I'm not a big fan of "Spider-Girl," but Tom DeFalco and Ron Frenz nailed Peter's character perfectly in that he retires from being Spider-Man only when he's physically incapable of doing it anymore, and even then, he becomes a police scientist. He's a guy that's never going to let anyone get hurt if he could prevent it. There's nothing that makes a great super-hero like a driving tragedy.
And because those aspects of his character can be boiled down so neatly into themes that are so universal and easy to relate to, he's a character that really works well in a variety of stories. Dark stuff like "Shed" and "Kraven's Last Hunt" are no less valid as Spider-Man stories than the lighthearted stuff Darwyn Cooke did for "Tangled Web," or Paul Tobin's "Marvel Adventures" stuff, which actually strikes a pretty perfect balance. And considering how much humor has been a part of the character since the beginning, he's one of the few super-heroes that works really well in comedies -- Dan Slott and Ty Templeton's "Spider-Man / Human Torch" is hilarious, but works perfectly for the character.
But aside from the big metaphorical issues, Spider-Man's just really cool. For one thing, his powers lend themselves to great visuals, even when he's just standing around talking to himself:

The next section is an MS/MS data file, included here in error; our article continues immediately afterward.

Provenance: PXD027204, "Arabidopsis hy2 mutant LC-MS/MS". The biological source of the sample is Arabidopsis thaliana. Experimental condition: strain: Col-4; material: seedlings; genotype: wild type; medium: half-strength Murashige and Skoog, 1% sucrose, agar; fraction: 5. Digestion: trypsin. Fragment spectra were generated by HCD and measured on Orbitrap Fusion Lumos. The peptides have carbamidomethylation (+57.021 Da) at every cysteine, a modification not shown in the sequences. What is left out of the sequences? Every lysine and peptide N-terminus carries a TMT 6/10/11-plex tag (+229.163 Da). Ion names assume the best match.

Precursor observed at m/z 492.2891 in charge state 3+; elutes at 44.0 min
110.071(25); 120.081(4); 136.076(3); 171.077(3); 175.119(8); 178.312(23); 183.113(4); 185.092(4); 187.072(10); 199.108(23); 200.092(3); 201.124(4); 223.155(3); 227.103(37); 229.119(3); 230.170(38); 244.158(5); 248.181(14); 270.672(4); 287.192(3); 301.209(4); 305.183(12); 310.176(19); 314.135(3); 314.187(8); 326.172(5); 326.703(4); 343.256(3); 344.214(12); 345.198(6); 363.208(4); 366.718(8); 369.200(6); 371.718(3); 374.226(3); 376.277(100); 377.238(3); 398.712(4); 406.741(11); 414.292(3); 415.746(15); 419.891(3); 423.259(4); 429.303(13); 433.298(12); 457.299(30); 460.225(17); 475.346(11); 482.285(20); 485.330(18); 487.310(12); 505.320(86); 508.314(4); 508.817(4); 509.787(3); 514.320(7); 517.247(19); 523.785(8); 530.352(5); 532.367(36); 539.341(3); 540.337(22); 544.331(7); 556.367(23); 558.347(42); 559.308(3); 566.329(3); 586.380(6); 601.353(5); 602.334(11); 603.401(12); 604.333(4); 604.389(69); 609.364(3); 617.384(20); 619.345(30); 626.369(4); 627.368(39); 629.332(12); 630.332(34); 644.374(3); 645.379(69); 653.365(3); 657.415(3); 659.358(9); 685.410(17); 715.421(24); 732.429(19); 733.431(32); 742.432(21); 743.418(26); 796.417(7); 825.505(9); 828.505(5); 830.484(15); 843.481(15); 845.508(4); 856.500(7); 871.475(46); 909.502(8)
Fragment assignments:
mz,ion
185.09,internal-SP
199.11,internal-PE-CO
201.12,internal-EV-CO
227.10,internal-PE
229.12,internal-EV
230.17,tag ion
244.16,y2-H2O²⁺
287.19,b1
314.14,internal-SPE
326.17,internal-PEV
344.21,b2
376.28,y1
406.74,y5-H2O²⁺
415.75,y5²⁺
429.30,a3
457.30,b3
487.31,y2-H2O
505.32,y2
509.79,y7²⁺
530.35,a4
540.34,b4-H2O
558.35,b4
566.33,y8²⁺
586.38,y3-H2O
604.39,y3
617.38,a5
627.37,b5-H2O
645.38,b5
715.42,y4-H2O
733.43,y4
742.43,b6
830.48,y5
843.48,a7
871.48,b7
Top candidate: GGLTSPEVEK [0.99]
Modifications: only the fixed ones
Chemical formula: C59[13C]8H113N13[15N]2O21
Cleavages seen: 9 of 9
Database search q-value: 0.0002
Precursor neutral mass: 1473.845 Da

There's a fight scene in "Amazing Spider-Man" #577, by Zeb Wells and Paolo Rivera, where Spider-Man doesn't touch the ground once. He's clinging to walls, sticking to the ceiling, flipping around while he disarms thugs by sticking his feet to their guns with his spider-powers. It's phenomenal, and a beautifully creative use of the character's abilities to tell a story in a unique way.
Also, they put him at a level that, again, is really adaptable. A good writer can create a credible threat for any character -- if you think Superman's too powerful to be challenged, that's your fault, not his -- but Spider-Man exists at a level that lends itself to different kinds of stories. He's really strong (being able to lift 20 times one's body weight is no joke), but in a world with Thor and the Hulk, he's right in the sweet spot of being strong enough to accomplish amazing feats, but not so strong that he can't be believably threatened without Galactus showing up.